COMPARATIVE STUDY
JOURNAL ARTICLE

Combined proximal stent grafting plus distal bare metal stenting for management of aortic dissection: Superior to standard endovascular repair?

Sophie C Hofferberth, Andrew E Newcomb, Michael Y Yii, Kelvin K Yap, Raymond C Boston, Ian K Nixon, Peter J Mossop
Journal of Thoracic and Cardiovascular Surgery 2012, 144 (4): 956-62; discussion 962
22892139

OBJECTIVES: The present study compared the outcomes between combined proximal descending aortic endografting plus distal bare metal stenting and conventional proximal descending aortic stent-graft repair in patients with type A and type B aortic dissection.

METHODS: From January 2003 to December 2010, 63 patients underwent endovascular treatment for acute (type A, 24; type B, 21) and chronic (type B, 18) aortic dissection. Of these, 40 patients underwent proximal descending aortic endografting plus distal bare metal stenting (group 1), and 23 underwent proximal descending stent-graft repair alone (group 2). All patients with type A dissection underwent open surgical intervention plus adjunctive retrograde endovascular repair.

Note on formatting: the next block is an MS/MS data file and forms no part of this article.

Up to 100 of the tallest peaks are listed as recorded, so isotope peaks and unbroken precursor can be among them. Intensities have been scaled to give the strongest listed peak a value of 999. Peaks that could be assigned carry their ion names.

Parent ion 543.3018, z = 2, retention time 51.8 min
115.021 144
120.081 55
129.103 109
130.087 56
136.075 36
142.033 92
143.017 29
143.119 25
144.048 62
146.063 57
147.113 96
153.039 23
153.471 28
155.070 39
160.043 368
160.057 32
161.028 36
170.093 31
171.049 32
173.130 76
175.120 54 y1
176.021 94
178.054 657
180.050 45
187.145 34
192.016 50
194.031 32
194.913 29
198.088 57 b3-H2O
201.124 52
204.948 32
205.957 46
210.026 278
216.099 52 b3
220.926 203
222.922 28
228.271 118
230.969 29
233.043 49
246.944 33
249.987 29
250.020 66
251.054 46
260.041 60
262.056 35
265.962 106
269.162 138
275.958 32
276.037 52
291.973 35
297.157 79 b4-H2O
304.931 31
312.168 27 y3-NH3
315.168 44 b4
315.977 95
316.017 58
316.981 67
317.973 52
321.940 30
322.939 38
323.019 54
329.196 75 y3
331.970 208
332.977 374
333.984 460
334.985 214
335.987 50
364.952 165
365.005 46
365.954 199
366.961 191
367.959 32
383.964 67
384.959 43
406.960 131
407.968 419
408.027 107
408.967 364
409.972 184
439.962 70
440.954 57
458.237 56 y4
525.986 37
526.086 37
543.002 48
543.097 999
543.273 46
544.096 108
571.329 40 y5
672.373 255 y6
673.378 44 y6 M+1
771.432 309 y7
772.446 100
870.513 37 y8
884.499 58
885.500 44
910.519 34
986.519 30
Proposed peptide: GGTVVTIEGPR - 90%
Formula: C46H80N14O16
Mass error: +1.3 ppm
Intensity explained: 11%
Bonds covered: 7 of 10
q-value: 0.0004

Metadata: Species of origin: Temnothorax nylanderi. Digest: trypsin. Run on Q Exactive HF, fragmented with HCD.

RESULTS: The patients were comparable for baseline characteristics and treatment indicators, but more group 1 patients were active smokers (P = .03). The intraoperative characteristics were also similar, although 4 patients, all in group 2, developed malperfusion syndrome postoperatively (P = .02). The overall hospital mortality was 6%. At a mean follow-up of 49 months, 9 group 2 patients (43%) required unplanned secondary intervention compared with 4 in group 1 (11%; P = .007). Reintervention for thoracoabdominal aortic aneurysm or visceral ischemia was performed in 4 patients (19%) from group 2 (P = .03). Late aortic-related deaths occurred in 1 (5 %) and 2 (5%) patients in groups 1 and 2, respectively.

CONCLUSIONS: Combined proximal descending aortic endografting plus distal bare metal stenting for aortic dissection provides favorable short-term outcomes and decreases late distal aortic complications compared with conventional endovascular repair. These results support a more widespread application of this approach. A prospective, randomized trial is needed before definite conclusions can be made.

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